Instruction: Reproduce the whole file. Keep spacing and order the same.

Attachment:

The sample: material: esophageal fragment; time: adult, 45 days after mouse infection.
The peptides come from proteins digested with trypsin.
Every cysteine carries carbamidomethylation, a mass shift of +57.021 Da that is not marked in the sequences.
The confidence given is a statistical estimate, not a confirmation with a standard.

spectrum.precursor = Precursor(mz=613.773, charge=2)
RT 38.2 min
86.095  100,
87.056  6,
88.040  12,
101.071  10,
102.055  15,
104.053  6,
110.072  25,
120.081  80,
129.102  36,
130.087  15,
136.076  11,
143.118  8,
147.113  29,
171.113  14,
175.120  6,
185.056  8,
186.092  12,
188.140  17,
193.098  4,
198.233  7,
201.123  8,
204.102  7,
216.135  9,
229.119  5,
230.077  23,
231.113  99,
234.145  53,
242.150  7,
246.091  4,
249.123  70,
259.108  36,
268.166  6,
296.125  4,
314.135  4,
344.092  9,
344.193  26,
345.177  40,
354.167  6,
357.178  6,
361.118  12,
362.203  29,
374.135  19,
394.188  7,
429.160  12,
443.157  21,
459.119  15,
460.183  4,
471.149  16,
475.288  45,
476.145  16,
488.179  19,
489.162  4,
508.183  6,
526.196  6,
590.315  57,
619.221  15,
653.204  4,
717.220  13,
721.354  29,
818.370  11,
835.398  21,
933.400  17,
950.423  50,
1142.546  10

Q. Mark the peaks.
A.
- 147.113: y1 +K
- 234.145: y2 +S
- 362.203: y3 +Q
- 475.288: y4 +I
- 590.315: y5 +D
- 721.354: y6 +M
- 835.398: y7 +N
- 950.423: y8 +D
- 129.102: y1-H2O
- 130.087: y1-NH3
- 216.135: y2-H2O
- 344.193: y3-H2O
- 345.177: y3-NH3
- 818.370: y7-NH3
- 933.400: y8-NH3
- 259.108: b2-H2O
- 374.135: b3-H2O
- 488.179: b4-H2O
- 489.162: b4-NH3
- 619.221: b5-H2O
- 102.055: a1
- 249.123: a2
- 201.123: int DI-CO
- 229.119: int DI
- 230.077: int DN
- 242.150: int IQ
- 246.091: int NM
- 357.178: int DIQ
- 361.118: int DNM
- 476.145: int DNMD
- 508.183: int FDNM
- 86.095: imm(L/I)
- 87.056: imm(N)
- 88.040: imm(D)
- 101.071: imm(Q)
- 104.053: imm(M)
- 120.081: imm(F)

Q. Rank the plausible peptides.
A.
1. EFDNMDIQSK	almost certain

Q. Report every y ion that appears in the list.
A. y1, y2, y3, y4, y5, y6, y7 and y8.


The sample: material: esophageal fragment; time: adult, 45 days after mouse infection.
The peptides come from proteins digested with trypsin.
Every cysteine carries carbamidomethylation, a mass shift of +57.021 Da that is not marked in the sequences.
The confidence given is a statistical estimate, not a confirmation with a standard.

spectrum.precursor = Precursor(mz=613.773, charge=2)
RT 38.2 min
86.095  100,
87.056  6,
88.040  12,
101.071  10,
102.055  15,
104.053  6,
110.072  25,
120.081  80,
129.102  36,
130.087  15,
136.076  11,
143.118  8,
147.113  29,
171.113  14,
175.120  6,
185.056  8,
186.092  12,
188.140  17,
193.098  4,
198.233  7,
201.123  8,
204.102  7,
216.135  9,
229.119  5,
230.077  23,
231.113  99,
234.145  53,
242.150  7,
246.091  4,
249.123  70,
259.108  36,
268.166  6,
296.125  4,
314.135  4,
344.092  9,
344.193  26,
345.177  40,
354.167  6,
357.178  6,
361.118  12,
362.203  29,
374.135  19,
394.188  7,
429.160  12,
443.157  21,
459.119  15,
460.183  4,
471.149  16,
475.288  45,
476.145  16,
488.179  19,
489.162  4,
508.183  6,
526.196  6,
590.315  57,
619.221  15,
653.204  4,
717.220  13,
721.354  29,
818.370  11,
835.398  21,
933.400  17,
950.423  50,
1142.546  10

Q. Mark the peaks.
A.
- 147.113: y1 +K
- 234.145: y2 +S
- 362.203: y3 +Q
- 475.288: y4 +I
- 590.315: y5 +D
- 721.354: y6 +M
- 835.398: y7 +N
- 950.423: y8 +D
- 129.102: y1-H2O
- 130.087: y1-NH3
- 216.135: y2-H2O
- 344.193: y3-H2O
- 345.177: y3-NH3
- 818.370: y7-NH3
- 933.400: y8-NH3
- 259.108: b2-H2O
- 374.135: b3-H2O
- 488.179: b4-H2O
- 489.162: b4-NH3
- 619.221: b5-H2O
- 102.055: a1
- 249.123: a2
- 201.123: int DI-CO
- 229.119: int DI
- 230.077: int DN
- 242.150: int IQ
- 246.091: int NM
- 357.178: int DIQ
- 361.118: int DNM
- 476.145: int DNMD
- 508.183: int FDNM
- 86.095: imm(L/I)
- 87.056: imm(N)
- 88.040: imm(D)
- 101.071: imm(Q)
- 104.053: imm(M)
- 120.081: imm(F)

Q. Rank the plausible peptides.
A.
1. EFDNMDIQSK	almost certain

Q. Report every y ion that appears in the list.
A. y1, y2, y3, y4, y5, y6, y7 and y8.